6 January 2016
The controversy stirred by a grant given to an artist so she can live in Glasgow, only, for a year has led to Scotland’s arts funding body to defend the award.
Artist Ellie Harrison – whose previous projects have included a confetti cannon to fire if there had been a Yes vote in the referendum, and a campaign to Bring Back British Rail, among many others – is to launch The Glasgow Effect later this month.
Funded by Creative Scotland with a grant of £15,000, Ms Harrison, who studied at Glasgow School of Art, will not leave the city for a year.
She is calling it a “action research project/durational performance”.
Ms Harrison, whose project has drawn a mixture of responses on social media, from scorn to amusement, says that “by setting this simple restriction to her current lifestyle, she intends to test the limits of a ‘sustainable practice’ and to challenge the demand-to-travel placed upon the ‘successful artist’.
Last night she said in a new post online: “Like any provocative artwork, The Glasgow Effect has been devised to operate on many levels at once, and the questions about ‘community’ being raised on/off social media these last few days is certainly one of them.”
Ms Harrison, who has a long history of project-based work, has lived in Glasgow since 2008.
Her artistic work takes various forms including installations and performance lectures, live broadcasts and campaigns.
However, the title of the project, The Glasgow Effect, is a well known phrase for discussing the poor health and low life expectancy of the most deprived areas of Glasgow.
The projects Facebook page is illustrated with an image of chips, a stereotypically unhealthy meal.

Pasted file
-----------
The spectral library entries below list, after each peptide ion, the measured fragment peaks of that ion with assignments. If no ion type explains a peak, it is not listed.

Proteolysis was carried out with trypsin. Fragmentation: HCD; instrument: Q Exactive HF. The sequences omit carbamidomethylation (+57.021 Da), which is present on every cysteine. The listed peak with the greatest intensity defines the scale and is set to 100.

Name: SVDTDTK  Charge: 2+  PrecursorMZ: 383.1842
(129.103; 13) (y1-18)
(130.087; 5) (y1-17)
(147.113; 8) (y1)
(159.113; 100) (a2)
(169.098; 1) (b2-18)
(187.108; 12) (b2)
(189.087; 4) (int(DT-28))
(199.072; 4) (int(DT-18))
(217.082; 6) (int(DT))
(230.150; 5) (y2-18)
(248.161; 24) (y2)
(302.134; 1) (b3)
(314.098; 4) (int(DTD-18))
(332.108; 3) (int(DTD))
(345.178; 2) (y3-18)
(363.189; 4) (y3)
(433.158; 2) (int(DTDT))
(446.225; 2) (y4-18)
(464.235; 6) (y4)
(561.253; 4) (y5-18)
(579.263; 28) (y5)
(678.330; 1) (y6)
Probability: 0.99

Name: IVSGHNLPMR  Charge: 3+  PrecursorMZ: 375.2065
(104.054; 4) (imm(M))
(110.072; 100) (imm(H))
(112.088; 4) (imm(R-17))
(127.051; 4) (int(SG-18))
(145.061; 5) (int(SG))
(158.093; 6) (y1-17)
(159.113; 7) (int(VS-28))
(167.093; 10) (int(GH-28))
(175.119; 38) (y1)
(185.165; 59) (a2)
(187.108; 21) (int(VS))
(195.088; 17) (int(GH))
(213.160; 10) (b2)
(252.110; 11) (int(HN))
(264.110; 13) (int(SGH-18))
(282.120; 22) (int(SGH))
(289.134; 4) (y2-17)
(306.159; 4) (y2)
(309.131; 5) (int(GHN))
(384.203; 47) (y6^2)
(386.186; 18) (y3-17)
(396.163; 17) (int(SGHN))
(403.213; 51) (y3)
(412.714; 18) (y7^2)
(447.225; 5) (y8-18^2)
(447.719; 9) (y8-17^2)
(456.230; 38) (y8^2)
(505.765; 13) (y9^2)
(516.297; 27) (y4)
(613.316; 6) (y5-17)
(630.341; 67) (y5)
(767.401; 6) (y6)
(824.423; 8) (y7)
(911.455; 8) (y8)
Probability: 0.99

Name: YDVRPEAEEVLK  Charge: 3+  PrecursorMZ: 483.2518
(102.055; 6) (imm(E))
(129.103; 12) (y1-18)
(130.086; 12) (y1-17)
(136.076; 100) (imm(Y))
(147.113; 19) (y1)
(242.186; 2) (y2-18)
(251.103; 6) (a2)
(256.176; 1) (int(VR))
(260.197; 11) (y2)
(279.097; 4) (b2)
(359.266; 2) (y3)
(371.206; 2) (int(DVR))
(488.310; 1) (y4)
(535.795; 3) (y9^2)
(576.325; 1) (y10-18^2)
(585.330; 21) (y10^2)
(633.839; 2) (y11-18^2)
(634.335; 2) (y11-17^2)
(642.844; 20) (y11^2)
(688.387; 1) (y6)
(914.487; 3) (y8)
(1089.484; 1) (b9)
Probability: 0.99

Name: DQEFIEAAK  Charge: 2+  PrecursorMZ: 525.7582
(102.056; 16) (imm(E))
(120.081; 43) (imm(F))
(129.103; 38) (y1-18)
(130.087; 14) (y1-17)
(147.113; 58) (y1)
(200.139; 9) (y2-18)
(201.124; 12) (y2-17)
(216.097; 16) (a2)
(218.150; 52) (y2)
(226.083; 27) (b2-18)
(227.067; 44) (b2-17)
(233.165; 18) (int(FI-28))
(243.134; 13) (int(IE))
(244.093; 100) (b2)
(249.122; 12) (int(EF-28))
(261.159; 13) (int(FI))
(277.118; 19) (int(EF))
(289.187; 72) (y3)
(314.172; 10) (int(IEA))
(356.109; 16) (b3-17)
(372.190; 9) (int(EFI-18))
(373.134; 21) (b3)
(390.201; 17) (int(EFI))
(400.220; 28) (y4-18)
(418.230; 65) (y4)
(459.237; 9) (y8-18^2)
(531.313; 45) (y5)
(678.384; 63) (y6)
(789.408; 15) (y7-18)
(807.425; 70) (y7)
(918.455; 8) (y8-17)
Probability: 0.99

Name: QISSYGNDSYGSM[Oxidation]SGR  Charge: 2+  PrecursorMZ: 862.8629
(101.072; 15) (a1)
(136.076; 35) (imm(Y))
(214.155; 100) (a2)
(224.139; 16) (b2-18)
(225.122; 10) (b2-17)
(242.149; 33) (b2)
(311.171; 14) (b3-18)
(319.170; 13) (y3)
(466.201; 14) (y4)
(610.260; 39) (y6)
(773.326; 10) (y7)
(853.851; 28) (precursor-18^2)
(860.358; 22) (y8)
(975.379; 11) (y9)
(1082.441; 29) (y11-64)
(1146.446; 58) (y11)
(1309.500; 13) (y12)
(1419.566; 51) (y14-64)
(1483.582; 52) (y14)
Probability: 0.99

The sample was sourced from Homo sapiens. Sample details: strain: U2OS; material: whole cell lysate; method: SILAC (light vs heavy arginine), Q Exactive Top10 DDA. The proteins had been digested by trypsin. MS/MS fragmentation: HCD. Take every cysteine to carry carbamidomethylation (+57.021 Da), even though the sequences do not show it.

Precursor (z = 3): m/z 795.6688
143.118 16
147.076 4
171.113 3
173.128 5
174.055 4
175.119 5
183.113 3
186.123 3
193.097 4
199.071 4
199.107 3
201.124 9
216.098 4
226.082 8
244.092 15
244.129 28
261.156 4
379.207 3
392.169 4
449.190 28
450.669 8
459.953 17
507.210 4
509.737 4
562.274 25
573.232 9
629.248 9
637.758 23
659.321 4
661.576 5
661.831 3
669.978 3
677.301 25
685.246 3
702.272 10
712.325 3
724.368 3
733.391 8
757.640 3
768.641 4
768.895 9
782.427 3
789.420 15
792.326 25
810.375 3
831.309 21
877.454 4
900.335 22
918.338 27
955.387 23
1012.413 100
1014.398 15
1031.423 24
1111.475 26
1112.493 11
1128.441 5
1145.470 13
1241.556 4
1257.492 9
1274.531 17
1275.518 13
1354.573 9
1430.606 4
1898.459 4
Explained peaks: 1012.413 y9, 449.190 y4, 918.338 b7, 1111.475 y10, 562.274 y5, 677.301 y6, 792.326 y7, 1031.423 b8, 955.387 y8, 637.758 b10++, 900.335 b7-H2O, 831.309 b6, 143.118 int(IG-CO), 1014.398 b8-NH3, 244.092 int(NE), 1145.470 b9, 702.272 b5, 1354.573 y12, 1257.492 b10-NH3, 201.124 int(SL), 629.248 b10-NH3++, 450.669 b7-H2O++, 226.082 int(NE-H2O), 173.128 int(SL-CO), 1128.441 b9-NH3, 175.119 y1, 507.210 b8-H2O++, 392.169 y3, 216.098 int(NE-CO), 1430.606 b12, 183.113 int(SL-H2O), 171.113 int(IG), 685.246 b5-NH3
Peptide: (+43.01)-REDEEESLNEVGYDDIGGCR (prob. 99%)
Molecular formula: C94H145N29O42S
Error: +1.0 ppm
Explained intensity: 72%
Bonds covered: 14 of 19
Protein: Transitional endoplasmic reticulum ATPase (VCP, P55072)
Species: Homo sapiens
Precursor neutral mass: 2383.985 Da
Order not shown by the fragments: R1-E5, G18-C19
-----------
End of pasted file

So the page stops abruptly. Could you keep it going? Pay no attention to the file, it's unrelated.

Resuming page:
Some comments on Facebook and Twitter said the project was “insulting” and other questioned the use of Creative Scotland money for the work.
However it appears the project, which was initially called Think Global Act Local, is not primarily about poverty or deprivation in the city.
The description of the project by the artist adds: “The experiment will enable her to cut her carbon footprint and increase her sense of belonging, by encouraging her to seek out and create ‘local opportunities’ – testing what becomes possible when she invests all her ideas, time and energy within the city where she lives.”
Creative Scotland said: “Ellie is a recognised artist with an MA with Distinction from the Glasgow School of Art.
“Her idea, articulated in a strong proposal which met all the criteria for Open Project Funding, focused on exploring whether it’s possible for an artist to generate an existence for themselves by living, working and contributing to a single community, as opposed to being constantly on the road because of the need to earn money from commissions from different places that incur costly travel and accommodation costs and high carbon footprint usage.
“Ellie’s project is based on the premise that if society wishes to achieve global change, then individuals have to be more active within their communities at a local level. In restricting herself to staying within the city boundaries she is keen to explore what impact this will have her on her life and on her work as an artist with national and international commitments.
“Our funding will support Ellie’s creative practice in Glasgow and we will be interested to see how the project progresses.
“As part of our funding conditions we will require an evaluation of the project once it is complete.”
Ms Harrison has lived in Glasgow since 2008.
Her career has featured a series of project based work, often based on gathering data and information.
She is taking leave from her job as lecturer in contemporary art practice at the Duncan of Jordanstone College of Art and Design to make the project in Glasgow.
The artist updated her Facebook page with a statement on the reaction to the project, saying: “Thanks so much for your interest and engagement in the project: both positive and negative.
“Glasgow has been my home for seven-and-a-half years and to suddenly have a response like this to one of my projects has been quite overwhelming. “You have given me so much material to digest, it will take the whole year to do so. I hope to follow-up by meeting many of you face-to-face, when all the fuss has died down.”